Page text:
Kipchoge grew up on a farm in Kapsabet in Kenya’s Rift Valley, often hauling by bike several gallons of the family’s milk to sell at the local market. Raised by a nursery school teacher, he ran more than three miles to and from school. He saved for five months to get his first pair of running shoes.

At 18, he upset legends Hicham El Guerrouj and Kenenisa Bekele to win the 2003 World 5000m title on the track. He won Olympic 5000m medals (bronze in 2004 and silver in 2008), then moved to the marathon after failing to make the 2012 Olympic team on the track.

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2022 FIBA Women’s World Cup schedule, results

FIBA Women's World Cup

The U.S. goes for its fourth consecutive title at the FIBA World Cup in Sydney — and eighth global gold in a row overall when including the Olympics.

A’ja Wilson, a two-time WNBA MVP, and Breanna Stewart, the Tokyo Olympic MVP, headline a U.S. roster that, for the first time since 2000, includes neither Sue Bird (retired) nor Diana Taurasi (injured).

The new-look team includes nobody over the age of 30 for the first time since 1994, before the U.S. began its dynasty at the 1996 Atlanta Games. The Americans have won 52 consecutive games between worlds and the Olympics dating to the 2006 Worlds bronze-medal game.

The field also includes host Australia, the U.S.’ former primary rival, and Olympic silver medalist Japan.

Nigeria, which played the U.S. the closest of any foe in Tokyo (losing by nine points), isn’t present after its federation withdrew the team over governance issues. Spain, ranked second in the world, failed to qualify.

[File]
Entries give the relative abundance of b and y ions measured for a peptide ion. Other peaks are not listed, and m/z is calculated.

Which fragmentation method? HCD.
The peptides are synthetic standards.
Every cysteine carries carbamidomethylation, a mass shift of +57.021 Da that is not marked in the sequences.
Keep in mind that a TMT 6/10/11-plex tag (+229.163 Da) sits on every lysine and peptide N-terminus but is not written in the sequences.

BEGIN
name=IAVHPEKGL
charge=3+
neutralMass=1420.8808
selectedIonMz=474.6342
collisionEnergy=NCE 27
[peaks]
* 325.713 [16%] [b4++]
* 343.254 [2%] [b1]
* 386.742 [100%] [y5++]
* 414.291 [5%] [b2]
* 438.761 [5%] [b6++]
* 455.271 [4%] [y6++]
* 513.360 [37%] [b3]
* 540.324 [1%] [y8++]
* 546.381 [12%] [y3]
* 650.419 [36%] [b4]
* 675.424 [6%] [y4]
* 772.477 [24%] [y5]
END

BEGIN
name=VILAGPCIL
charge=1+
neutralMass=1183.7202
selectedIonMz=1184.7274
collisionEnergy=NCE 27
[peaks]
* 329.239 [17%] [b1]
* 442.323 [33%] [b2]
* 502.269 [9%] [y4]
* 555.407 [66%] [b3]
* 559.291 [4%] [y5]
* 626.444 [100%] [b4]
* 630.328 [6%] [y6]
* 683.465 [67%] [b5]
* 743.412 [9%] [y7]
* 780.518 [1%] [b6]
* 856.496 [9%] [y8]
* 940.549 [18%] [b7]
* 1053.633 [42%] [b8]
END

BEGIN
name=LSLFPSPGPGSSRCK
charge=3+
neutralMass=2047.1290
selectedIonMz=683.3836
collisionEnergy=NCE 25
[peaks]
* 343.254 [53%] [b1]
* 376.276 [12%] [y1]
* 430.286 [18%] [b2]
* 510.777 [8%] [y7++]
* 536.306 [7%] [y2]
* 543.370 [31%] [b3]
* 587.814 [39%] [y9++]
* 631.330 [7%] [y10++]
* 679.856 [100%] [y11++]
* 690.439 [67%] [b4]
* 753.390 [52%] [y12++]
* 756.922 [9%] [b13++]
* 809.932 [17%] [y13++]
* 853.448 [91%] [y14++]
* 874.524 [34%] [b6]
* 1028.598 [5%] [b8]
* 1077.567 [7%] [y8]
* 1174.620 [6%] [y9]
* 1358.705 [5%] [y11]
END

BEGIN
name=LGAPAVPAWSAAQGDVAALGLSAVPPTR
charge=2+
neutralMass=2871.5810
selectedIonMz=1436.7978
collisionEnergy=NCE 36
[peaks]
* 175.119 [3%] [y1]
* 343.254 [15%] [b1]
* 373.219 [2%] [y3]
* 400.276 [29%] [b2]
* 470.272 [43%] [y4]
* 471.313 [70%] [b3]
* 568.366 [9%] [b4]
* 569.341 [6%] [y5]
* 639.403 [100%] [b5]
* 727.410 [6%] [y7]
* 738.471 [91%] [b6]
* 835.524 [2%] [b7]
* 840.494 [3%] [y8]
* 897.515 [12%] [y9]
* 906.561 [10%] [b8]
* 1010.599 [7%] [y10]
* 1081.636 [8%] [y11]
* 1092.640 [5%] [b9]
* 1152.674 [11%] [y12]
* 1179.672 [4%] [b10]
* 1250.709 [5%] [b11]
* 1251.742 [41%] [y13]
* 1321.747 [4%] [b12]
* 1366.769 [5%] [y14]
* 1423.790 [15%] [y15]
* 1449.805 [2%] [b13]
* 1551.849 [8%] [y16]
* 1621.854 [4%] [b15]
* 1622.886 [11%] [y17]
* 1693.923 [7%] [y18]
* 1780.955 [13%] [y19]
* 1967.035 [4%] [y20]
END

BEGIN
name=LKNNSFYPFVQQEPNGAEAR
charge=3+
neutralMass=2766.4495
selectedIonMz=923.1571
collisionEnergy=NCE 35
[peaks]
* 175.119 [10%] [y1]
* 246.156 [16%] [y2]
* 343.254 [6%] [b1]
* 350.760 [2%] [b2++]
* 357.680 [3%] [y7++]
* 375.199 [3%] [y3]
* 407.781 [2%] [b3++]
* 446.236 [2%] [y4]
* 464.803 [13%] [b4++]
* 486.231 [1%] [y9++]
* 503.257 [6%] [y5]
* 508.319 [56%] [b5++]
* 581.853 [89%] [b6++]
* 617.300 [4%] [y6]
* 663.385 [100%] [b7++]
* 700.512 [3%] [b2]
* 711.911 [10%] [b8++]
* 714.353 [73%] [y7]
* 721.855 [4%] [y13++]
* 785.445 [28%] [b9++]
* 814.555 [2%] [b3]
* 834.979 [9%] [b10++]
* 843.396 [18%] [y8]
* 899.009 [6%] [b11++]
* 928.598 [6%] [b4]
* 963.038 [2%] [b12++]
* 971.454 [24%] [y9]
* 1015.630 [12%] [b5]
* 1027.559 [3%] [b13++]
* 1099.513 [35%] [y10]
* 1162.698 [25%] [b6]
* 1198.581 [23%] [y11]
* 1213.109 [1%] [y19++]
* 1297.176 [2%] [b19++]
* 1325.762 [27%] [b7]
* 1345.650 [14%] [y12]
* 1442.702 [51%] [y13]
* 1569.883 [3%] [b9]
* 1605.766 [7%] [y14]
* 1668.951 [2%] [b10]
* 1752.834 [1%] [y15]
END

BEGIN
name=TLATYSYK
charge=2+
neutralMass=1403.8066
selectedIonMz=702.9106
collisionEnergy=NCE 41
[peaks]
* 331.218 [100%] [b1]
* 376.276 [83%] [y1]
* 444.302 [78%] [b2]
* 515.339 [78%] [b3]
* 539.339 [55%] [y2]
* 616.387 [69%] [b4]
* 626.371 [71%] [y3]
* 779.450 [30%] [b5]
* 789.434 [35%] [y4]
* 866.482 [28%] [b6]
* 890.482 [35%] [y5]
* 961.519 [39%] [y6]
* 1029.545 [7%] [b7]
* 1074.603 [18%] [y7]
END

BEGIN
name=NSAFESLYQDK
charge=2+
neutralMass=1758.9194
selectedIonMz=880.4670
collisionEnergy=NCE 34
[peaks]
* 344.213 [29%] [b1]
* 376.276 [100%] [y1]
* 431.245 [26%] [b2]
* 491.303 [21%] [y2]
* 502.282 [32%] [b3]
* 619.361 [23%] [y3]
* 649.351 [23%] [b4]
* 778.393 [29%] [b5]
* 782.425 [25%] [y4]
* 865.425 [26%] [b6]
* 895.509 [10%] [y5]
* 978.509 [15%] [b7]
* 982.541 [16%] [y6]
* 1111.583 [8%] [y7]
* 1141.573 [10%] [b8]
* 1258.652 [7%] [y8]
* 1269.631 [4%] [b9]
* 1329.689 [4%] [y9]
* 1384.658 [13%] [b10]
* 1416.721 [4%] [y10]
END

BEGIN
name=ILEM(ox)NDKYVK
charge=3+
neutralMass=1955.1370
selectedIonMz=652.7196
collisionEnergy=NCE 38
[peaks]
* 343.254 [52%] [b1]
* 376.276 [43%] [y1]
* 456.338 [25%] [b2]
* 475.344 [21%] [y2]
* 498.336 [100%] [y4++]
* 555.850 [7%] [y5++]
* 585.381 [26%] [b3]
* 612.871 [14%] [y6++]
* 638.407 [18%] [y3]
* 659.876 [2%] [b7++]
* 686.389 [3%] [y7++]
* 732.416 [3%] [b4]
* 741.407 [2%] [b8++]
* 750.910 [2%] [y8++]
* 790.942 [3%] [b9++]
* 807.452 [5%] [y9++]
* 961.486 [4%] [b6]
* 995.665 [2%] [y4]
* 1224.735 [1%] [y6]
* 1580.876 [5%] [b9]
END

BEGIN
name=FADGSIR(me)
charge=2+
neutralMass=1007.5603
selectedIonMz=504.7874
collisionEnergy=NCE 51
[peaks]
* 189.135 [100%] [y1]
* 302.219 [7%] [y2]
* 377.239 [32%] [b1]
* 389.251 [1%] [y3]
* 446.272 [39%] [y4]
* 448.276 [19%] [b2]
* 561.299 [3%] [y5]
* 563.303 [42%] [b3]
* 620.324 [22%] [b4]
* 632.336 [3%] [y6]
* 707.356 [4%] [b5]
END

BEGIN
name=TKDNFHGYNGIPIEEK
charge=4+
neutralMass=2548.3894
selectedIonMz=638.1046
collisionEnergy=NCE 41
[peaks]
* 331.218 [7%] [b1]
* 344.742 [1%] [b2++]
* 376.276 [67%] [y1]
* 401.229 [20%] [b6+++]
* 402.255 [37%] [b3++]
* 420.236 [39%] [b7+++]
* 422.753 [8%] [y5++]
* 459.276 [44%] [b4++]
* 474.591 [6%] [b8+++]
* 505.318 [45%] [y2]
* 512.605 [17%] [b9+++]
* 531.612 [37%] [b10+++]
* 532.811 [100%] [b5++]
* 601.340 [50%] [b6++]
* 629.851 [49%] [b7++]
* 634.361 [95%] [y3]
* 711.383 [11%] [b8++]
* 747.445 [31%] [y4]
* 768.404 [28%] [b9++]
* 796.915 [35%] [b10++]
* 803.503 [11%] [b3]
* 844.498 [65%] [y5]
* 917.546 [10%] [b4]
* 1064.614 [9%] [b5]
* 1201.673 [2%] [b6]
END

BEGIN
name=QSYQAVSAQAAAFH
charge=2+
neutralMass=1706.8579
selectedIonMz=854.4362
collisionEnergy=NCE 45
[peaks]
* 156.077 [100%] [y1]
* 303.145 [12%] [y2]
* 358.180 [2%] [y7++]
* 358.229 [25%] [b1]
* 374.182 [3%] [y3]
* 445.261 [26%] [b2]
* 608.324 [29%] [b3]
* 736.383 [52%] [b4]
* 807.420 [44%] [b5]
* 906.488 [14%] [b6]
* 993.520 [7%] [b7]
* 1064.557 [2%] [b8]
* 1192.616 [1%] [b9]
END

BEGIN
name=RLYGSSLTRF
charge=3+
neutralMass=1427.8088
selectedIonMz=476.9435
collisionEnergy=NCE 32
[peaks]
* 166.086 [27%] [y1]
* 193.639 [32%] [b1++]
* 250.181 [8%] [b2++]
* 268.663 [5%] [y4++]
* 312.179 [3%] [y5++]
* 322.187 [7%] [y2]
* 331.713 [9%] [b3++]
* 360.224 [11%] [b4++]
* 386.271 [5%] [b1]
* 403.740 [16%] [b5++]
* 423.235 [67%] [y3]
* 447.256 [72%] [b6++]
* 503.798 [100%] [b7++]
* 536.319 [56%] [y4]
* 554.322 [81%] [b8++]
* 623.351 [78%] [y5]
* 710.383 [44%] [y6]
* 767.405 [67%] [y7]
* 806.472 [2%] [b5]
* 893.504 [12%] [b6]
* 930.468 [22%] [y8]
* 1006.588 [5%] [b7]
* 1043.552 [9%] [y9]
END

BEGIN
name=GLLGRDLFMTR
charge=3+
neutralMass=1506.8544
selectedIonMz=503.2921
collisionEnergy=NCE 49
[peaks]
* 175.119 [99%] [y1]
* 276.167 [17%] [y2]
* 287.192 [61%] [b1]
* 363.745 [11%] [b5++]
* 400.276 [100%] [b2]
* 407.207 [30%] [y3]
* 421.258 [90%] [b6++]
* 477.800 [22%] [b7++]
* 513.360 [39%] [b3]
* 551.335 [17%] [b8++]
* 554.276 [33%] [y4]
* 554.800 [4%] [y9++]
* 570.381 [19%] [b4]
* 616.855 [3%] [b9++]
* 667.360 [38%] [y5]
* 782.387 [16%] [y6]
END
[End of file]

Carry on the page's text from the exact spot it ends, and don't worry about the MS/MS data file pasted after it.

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2022 FIBA Women’s World Cup Schedule

Date Time (ET) Game Round
Wed., Sept. 21 8:30 p.m. Puerto Rico 82, Bosnia and Herzegovina 58 Group A
9:30 p.m. USA 87, Belgium 72 Group A
11 p.m. Canada 67, Serbia 60 Group B
Thurs., Sept. 22 12 a.m. Japan 89, Mali 56 Group B
3:30 a.m. China 107, South Korea 44 Group A
6:30 a.m. France 70, Australia 57 Group B
8:30 p.m. USA 106, Puerto Rico 42 Group A
10 p.m. Serbia 69, Japan 64 Group B
11 p.m. Belgium 84, South Korea 61 Group A
Fri., Sept. 23 12:30 a.m. China 98, Bosnia and Herzegovina 51 Group A
4 a.m. Canada 59, France 45 Group B
6:30 a.m. Australia 118, Mali 58 Group B
Sat., Sept. 24 12:30 a.m. USA 77, China 63 Group A
4 a.m. South Korea 99, Bosnia and Herzegovina 66 Group A
6:30 a.m. Belgium 68, Puerto Rico 65 Group A
Sun., Sept. 25 12:30 a.m. France 74, Mali 59 Group B
4 a.m. Australia 69, Serbia 54 Group B
6:30 a.m. Canada 70, Japan 56 Group B
9:30 p.m. Belgium vs. Bosnia and Herzegovina Group A
11:30 p.m. Mali vs. Serbia Group B
Mon., Sept. 26 12 a.m. USA vs. South Korea Group A
2 a.m. France vs. Japan Group B
3:30 a.m. China vs. Puerto Rico Group A
6:30 a.m. Australia vs. Canada Group B
9:30 p.m. Puerto Rico vs. South Korea Group A
11:30 p.m. Belgium vs. China Group A
Tues., Sept. 27 12 a.m. USA vs. Bosnia and Herzegovina Group A
2 a.m. Canada vs. Mali Group B
3:30 a.m. France vs. Serbia Group B
6:30 a.m. Australia vs. Japan Group B
Wed., Sept. 28 10 p.m. Quarterfinal
Thurs., Sept. 29 12:30 a.m. Quarterfinal
4 a.m. Quarterfinal
6:30 a.m. Quarterfinal
Fri., Sept. 30 3 .m. Semifinal
5:30 a.m. Semifinal
11 p.m. Third-Place Game
Sat., Oct. 1 2 a.m. Final